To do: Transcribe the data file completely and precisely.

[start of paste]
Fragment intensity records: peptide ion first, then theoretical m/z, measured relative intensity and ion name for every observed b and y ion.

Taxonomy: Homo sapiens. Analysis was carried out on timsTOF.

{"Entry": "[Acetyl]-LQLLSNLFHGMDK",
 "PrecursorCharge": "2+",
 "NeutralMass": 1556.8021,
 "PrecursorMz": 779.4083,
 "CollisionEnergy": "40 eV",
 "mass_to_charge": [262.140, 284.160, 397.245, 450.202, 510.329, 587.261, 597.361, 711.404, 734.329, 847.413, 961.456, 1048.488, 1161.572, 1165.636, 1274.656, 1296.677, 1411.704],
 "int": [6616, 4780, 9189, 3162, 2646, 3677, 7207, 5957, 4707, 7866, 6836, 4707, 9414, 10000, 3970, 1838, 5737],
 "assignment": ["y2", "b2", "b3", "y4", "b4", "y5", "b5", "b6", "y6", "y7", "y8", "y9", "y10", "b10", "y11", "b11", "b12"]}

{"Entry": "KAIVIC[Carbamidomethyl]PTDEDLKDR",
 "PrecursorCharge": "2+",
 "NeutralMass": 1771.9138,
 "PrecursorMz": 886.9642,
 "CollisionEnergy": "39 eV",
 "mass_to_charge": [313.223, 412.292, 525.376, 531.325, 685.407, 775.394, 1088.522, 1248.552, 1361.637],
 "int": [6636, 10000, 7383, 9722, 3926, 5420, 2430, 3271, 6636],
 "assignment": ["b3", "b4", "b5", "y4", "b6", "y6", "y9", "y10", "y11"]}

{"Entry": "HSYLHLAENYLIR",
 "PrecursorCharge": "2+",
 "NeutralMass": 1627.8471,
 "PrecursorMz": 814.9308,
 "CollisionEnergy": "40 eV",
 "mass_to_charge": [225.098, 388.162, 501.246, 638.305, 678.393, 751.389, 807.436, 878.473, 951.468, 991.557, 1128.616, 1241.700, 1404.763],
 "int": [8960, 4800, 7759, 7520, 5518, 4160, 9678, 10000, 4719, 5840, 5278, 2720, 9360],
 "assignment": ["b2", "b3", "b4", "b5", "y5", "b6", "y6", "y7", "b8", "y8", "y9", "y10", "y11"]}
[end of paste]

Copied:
Fragment intensity records: peptide ion first, then theoretical m/z, measured relative intensity and ion name for every observed b and y ion.

Taxonomy: Homo sapiens. Analysis was carried out on timsTOF.

{"Entry": "[Acetyl]-LQLLSNLFHGMDK",
 "PrecursorCharge": "2+",
 "NeutralMass": 1556.8021,
 "PrecursorMz": 779.4083,
 "CollisionEnergy": "40 eV",
 "mass_to_charge": [262.140, 284.160, 397.245, 450.202, 510.329, 587.261, 597.361, 711.404, 734.329, 847.413, 961.456, 1048.488, 1161.572, 1165.636, 1274.656, 1296.677, 1411.704],
 "int": [6616, 4780, 9189, 3162, 2646, 3677, 7207, 5957, 4707, 7866, 6836, 4707, 9414, 10000, 3970, 1838, 5737],
 "assignment": ["y2", "b2", "b3", "y4", "b4", "y5", "b5", "b6", "y6", "y7", "y8", "y9", "y10", "b10", "y11", "b11", "b12"]}

{"Entry": "KAIVIC[Carbamidomethyl]PTDEDLKDR",
 "PrecursorCharge": "2+",
 "NeutralMass": 1771.9138,
 "PrecursorMz": 886.9642,
 "CollisionEnergy": "39 eV",
 "mass_to_charge": [313.223, 412.292, 525.376, 531.325, 685.407, 775.394, 1088.522, 1248.552, 1361.637],
 "int": [6636, 10000, 7383, 9722, 3926, 5420, 2430, 3271, 6636],
 "assignment": ["b3", "b4", "b5", "y4", "b6", "y6", "y9", "y10", "y11"]}

{"Entry": "HSYLHLAENYLIR",
 "PrecursorCharge": "2+",
 "NeutralMass": 1627.8471,
 "PrecursorMz": 814.9308,
 "CollisionEnergy": "40 eV",
 "mass_to_charge": [225.098, 388.162, 501.246, 638.305, 678.393, 751.389, 807.436, 878.473, 951.468, 991.557, 1128.616, 1241.700, 1404.763],
 "int": [8960, 4800, 7759, 7520, 5518, 4160, 9678, 10000, 4719, 5840, 5278, 2720, 9360],
 "assignment": ["b2", "b3", "b4", "b5", "y5", "b6", "y6", "y7", "b8", "y8", "y9", "y10", "y11"]}